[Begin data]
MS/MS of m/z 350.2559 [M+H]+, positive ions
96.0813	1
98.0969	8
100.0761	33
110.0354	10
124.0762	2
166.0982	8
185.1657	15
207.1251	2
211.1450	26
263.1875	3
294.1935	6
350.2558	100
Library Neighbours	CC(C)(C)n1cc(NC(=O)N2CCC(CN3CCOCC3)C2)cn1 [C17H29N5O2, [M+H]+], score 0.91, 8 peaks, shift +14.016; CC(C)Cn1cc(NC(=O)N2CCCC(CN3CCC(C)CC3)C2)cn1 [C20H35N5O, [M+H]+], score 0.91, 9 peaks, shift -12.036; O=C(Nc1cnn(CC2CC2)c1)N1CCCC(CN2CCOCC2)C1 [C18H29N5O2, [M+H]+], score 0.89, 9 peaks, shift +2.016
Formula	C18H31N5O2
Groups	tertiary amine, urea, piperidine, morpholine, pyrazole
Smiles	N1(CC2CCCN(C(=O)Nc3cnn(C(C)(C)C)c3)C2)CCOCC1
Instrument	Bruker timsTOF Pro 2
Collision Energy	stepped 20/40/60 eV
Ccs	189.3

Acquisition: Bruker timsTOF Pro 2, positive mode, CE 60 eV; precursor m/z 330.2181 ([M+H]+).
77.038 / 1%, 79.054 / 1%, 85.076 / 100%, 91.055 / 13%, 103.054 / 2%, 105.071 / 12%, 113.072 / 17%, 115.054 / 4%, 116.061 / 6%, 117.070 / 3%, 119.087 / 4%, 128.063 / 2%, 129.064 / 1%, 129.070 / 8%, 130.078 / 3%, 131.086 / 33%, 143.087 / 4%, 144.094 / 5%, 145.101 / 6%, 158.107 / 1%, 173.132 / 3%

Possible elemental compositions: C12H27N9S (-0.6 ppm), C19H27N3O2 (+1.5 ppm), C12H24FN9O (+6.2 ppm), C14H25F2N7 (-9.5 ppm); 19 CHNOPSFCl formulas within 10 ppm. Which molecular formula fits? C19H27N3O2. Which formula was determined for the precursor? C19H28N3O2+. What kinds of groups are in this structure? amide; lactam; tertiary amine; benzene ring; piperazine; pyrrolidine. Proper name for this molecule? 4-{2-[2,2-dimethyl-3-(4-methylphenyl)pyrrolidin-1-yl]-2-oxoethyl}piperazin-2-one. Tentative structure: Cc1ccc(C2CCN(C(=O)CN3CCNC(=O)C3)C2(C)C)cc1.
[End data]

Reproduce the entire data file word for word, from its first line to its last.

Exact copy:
MS/MS of m/z 350.2559 [M+H]+, positive ions
96.0813	1
98.0969	8
100.0761	33
110.0354	10
124.0762	2
166.0982	8
185.1657	15
207.1251	2
211.1450	26
263.1875	3
294.1935	6
350.2558	100
Library Neighbours	CC(C)(C)n1cc(NC(=O)N2CCC(CN3CCOCC3)C2)cn1 [C17H29N5O2, [M+H]+], score 0.91, 8 peaks, shift +14.016; CC(C)Cn1cc(NC(=O)N2CCCC(CN3CCC(C)CC3)C2)cn1 [C20H35N5O, [M+H]+], score 0.91, 9 peaks, shift -12.036; O=C(Nc1cnn(CC2CC2)c1)N1CCCC(CN2CCOCC2)C1 [C18H29N5O2, [M+H]+], score 0.89, 9 peaks, shift +2.016
Formula	C18H31N5O2
Groups	tertiary amine, urea, piperidine, morpholine, pyrazole
Smiles	N1(CC2CCCN(C(=O)Nc3cnn(C(C)(C)C)c3)C2)CCOCC1
Instrument	Bruker timsTOF Pro 2
Collision Energy	stepped 20/40/60 eV
Ccs	189.3

Acquisition: Bruker timsTOF Pro 2, positive mode, CE 60 eV; precursor m/z 330.2181 ([M+H]+).
77.038 / 1%, 79.054 / 1%, 85.076 / 100%, 91.055 / 13%, 103.054 / 2%, 105.071 / 12%, 113.072 / 17%, 115.054 / 4%, 116.061 / 6%, 117.070 / 3%, 119.087 / 4%, 128.063 / 2%, 129.064 / 1%, 129.070 / 8%, 130.078 / 3%, 131.086 / 33%, 143.087 / 4%, 144.094 / 5%, 145.101 / 6%, 158.107 / 1%, 173.132 / 3%

Possible elemental compositions: C12H27N9S (-0.6 ppm), C19H27N3O2 (+1.5 ppm), C12H24FN9O (+6.2 ppm), C14H25F2N7 (-9.5 ppm); 19 CHNOPSFCl formulas within 10 ppm. Which molecular formula fits? C19H27N3O2. Which formula was determined for the precursor? C19H28N3O2+. What kinds of groups are in this structure? amide; lactam; tertiary amine; benzene ring; piperazine; pyrrolidine. Proper name for this molecule? 4-{2-[2,2-dimethyl-3-(4-methylphenyl)pyrrolidin-1-yl]-2-oxoethyl}piperazin-2-one. Tentative structure: Cc1ccc(C2CCN(C(=O)CN3CCNC(=O)C3)C2(C)C)cc1.